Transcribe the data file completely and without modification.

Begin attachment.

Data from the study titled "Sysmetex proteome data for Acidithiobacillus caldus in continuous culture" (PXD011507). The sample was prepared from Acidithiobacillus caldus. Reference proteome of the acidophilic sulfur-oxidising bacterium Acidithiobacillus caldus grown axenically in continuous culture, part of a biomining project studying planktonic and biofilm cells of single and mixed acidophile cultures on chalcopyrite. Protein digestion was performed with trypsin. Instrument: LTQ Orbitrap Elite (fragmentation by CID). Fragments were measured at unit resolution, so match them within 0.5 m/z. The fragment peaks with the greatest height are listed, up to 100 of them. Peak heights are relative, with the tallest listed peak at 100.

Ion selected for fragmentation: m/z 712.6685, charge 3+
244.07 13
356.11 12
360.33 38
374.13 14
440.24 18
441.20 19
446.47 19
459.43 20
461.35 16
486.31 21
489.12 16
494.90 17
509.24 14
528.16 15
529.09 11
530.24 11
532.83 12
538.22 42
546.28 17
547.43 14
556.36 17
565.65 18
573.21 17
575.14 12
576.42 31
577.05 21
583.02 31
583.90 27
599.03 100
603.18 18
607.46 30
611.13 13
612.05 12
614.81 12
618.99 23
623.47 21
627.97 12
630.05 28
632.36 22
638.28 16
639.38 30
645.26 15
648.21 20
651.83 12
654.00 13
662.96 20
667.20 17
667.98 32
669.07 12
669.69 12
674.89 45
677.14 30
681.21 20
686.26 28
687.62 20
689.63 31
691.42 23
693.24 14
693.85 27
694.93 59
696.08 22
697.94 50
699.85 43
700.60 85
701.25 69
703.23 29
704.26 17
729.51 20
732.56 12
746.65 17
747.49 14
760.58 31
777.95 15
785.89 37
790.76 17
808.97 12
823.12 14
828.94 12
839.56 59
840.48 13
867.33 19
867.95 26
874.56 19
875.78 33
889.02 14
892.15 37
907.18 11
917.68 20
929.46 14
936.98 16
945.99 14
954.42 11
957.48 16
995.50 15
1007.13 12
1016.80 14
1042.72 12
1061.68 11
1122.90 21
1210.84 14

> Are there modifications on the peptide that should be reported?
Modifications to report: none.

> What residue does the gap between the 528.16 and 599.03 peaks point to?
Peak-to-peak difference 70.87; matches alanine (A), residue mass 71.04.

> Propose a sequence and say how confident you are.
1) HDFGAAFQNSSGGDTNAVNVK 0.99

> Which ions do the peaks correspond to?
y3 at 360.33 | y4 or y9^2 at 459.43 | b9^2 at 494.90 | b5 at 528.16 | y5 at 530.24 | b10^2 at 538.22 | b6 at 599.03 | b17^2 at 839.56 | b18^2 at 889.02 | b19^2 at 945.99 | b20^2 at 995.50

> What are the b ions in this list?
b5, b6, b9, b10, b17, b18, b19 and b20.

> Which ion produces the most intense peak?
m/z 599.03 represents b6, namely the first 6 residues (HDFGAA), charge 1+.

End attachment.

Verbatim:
Data from the study titled "Sysmetex proteome data for Acidithiobacillus caldus in continuous culture" (PXD011507). The sample was prepared from Acidithiobacillus caldus. Reference proteome of the acidophilic sulfur-oxidising bacterium Acidithiobacillus caldus grown axenically in continuous culture, part of a biomining project studying planktonic and biofilm cells of single and mixed acidophile cultures on chalcopyrite. Protein digestion was performed with trypsin. Instrument: LTQ Orbitrap Elite (fragmentation by CID). Fragments were measured at unit resolution, so match them within 0.5 m/z. The fragment peaks with the greatest height are listed, up to 100 of them. Peak heights are relative, with the tallest listed peak at 100.

Ion selected for fragmentation: m/z 712.6685, charge 3+
244.07 13
356.11 12
360.33 38
374.13 14
440.24 18
441.20 19
446.47 19
459.43 20
461.35 16
486.31 21
489.12 16
494.90 17
509.24 14
528.16 15
529.09 11
530.24 11
532.83 12
538.22 42
546.28 17
547.43 14
556.36 17
565.65 18
573.21 17
575.14 12
576.42 31
577.05 21
583.02 31
583.90 27
599.03 100
603.18 18
607.46 30
611.13 13
612.05 12
614.81 12
618.99 23
623.47 21
627.97 12
630.05 28
632.36 22
638.28 16
639.38 30
645.26 15
648.21 20
651.83 12
654.00 13
662.96 20
667.20 17
667.98 32
669.07 12
669.69 12
674.89 45
677.14 30
681.21 20
686.26 28
687.62 20
689.63 31
691.42 23
693.24 14
693.85 27
694.93 59
696.08 22
697.94 50
699.85 43
700.60 85
701.25 69
703.23 29
704.26 17
729.51 20
732.56 12
746.65 17
747.49 14
760.58 31
777.95 15
785.89 37
790.76 17
808.97 12
823.12 14
828.94 12
839.56 59
840.48 13
867.33 19
867.95 26
874.56 19
875.78 33
889.02 14
892.15 37
907.18 11
917.68 20
929.46 14
936.98 16
945.99 14
954.42 11
957.48 16
995.50 15
1007.13 12
1016.80 14
1042.72 12
1061.68 11
1122.90 21
1210.84 14

> Are there modifications on the peptide that should be reported?
Modifications to report: none.

> What residue does the gap between the 528.16 and 599.03 peaks point to?
Peak-to-peak difference 70.87; matches alanine (A), residue mass 71.04.

> Propose a sequence and say how confident you are.
1) HDFGAAFQNSSGGDTNAVNVK 0.99

> Which ions do the peaks correspond to?
y3 at 360.33 | y4 or y9^2 at 459.43 | b9^2 at 494.90 | b5 at 528.16 | y5 at 530.24 | b10^2 at 538.22 | b6 at 599.03 | b17^2 at 839.56 | b18^2 at 889.02 | b19^2 at 945.99 | b20^2 at 995.50

> What are the b ions in this list?
b5, b6, b9, b10, b17, b18, b19 and b20.

> Which ion produces the most intense peak?
m/z 599.03 represents b6, namely the first 6 residues (HDFGAA), charge 1+.